Technology News Headlines for May 29 2012 ( Tuesday )

Rumored iPhone 6 Parts Revealed In Photos
Several online sources, including 9to5Mac and MacRumors today posted photos of what's said to be the chassis of the upcoming iPhone. 9to5Mac notes its source is a reputable one, being the same people who revealed that a white iPad was en route.

The images show a device that is, as rumored, taller and thinner than existing iPhones, and includes a redesigned, smaller iPod dock connector. The headphone socket has also moved to the bottom of the phone and it's said the extra space in the "chin" of the phone is to improve the iPhone's speakers. The format does agree with many long-standing rumors, from the alumninum back to a thinner format, and also is compatible with the notion Apple may go for a bigger screen that could be in 16:9 HDTV shape.

Questions have arisen about the parts' authenticity, but a number of clues point to genuine Apple provenance. These include the high-detail milling of the device's back surface--a feature that reminds us of the first iPad, and which would need a high-spec manufacturing process that is now an Apple trademark.

Separately, Bloomberg recently revealed that Steve Jobs was intimately involved with the design of the upcoming device right up until his death.

Grooveshark Reveals Free User Data Analytics Targeting Artists And Advertisers
Grooveshark has opened up a trove of user data to the world for free, via an in-depth analytics service called Beluga. The data Grooveshark has collected is anonymized and comes from surveys that users have responded to in exchange for points on the music network. User information spans a whole gamut, from the cell phones they use, to their annual income, to the kinds of nail paint they prefer. The data also includes age and sex demographics information, and of course, the time, frequency and device used for music listening--all searchable by artist. Grooveshark hopes the free data and analytics will help artists understand their audiences better (though, as TheNextWeb rightly points out, the pool is skewed towards a survey-answering, Grooveshark-using, BlackBerry-weilding demographic) and even perhaps snag advertising partners on the music network--a plus for Grooveshark and a bonus for the artists on it.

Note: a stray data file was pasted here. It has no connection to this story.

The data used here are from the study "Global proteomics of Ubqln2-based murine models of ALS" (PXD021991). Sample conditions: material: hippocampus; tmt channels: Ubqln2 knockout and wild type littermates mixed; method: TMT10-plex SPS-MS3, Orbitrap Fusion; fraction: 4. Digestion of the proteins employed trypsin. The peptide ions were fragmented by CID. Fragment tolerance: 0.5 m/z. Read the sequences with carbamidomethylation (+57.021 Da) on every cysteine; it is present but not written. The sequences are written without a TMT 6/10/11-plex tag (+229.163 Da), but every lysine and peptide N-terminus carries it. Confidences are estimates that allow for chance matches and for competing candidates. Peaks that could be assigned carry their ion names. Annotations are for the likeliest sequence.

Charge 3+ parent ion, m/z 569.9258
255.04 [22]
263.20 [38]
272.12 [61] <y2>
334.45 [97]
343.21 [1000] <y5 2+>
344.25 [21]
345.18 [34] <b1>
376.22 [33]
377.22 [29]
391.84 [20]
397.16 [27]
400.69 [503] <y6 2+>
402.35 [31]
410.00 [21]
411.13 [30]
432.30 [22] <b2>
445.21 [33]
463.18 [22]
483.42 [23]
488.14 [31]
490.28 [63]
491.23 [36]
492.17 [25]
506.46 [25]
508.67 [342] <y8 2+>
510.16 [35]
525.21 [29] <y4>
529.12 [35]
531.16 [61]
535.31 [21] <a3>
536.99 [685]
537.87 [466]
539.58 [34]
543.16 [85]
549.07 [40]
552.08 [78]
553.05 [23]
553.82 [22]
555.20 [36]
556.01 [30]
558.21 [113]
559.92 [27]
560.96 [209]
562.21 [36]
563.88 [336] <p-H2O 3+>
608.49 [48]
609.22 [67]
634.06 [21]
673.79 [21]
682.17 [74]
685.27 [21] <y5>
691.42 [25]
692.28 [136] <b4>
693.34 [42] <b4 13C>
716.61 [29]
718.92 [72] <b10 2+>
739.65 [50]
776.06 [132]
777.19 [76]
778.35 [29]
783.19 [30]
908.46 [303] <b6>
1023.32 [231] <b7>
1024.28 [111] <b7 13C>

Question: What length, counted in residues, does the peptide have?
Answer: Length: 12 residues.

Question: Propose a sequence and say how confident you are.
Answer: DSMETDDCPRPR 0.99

23andMe Parkinson's Disease Discovery To Get Patent Approval

Google-backed personalized genomics company 23andMe is expecting approval for its very first patent, inspired by a discovery about Parkinson's disease that the company's research staff made in October last year. They identified a genetic variant that could protect people with a certain kind of mutation that put them at risk of developing Parkinson's disease. Identifying the variant is a first step to developing a treatment for the disease. 23andMe is continuing work on the variant in collaboration with the Michael J. Fox Foundation for Parkinson's Research, co-founder Anne Wojcicki wrote in a blog post--work that could one day find use in drugs developed by biotech companies and pharmaceuticals. 23andMe has been cultivating a patient community and database of information about Parkinson's among its members for about a year now. Parkinson's is of particular interest to Wojcicki's husband and 23andMe backer Sergey Brin, who has been a strong supporter of Parkinson's research since 2005 and also carries a gene for the condition. 

SoftBank's New Smartphones Will Detect Radiation
Japan telecom operator Softbank will start selling smartphones this summer with radiation sensors built-in. The Pantone 5 107SH (which comes in eight colors) is waterproof and dustproof, but will also detect radiation in microsieverts per hour when a key is pressed. Also, a map app will keep track of past radiation check locations and levels. While Sharp has yet to release pricing details for the phone, Softbank founder Masayoshi Son said the phone would be "affordable." The Pantone series is considerably popular in Japan already, and the fact that this phone is the first to run Android 4.0, The Verge points out, may be reason enough for its success, even without the addition of this rather unusual feature. After Fukushima, radiation has become a day-to-day concern for people in Japan, making its way into the environment and mixing itself up with some kinds of food.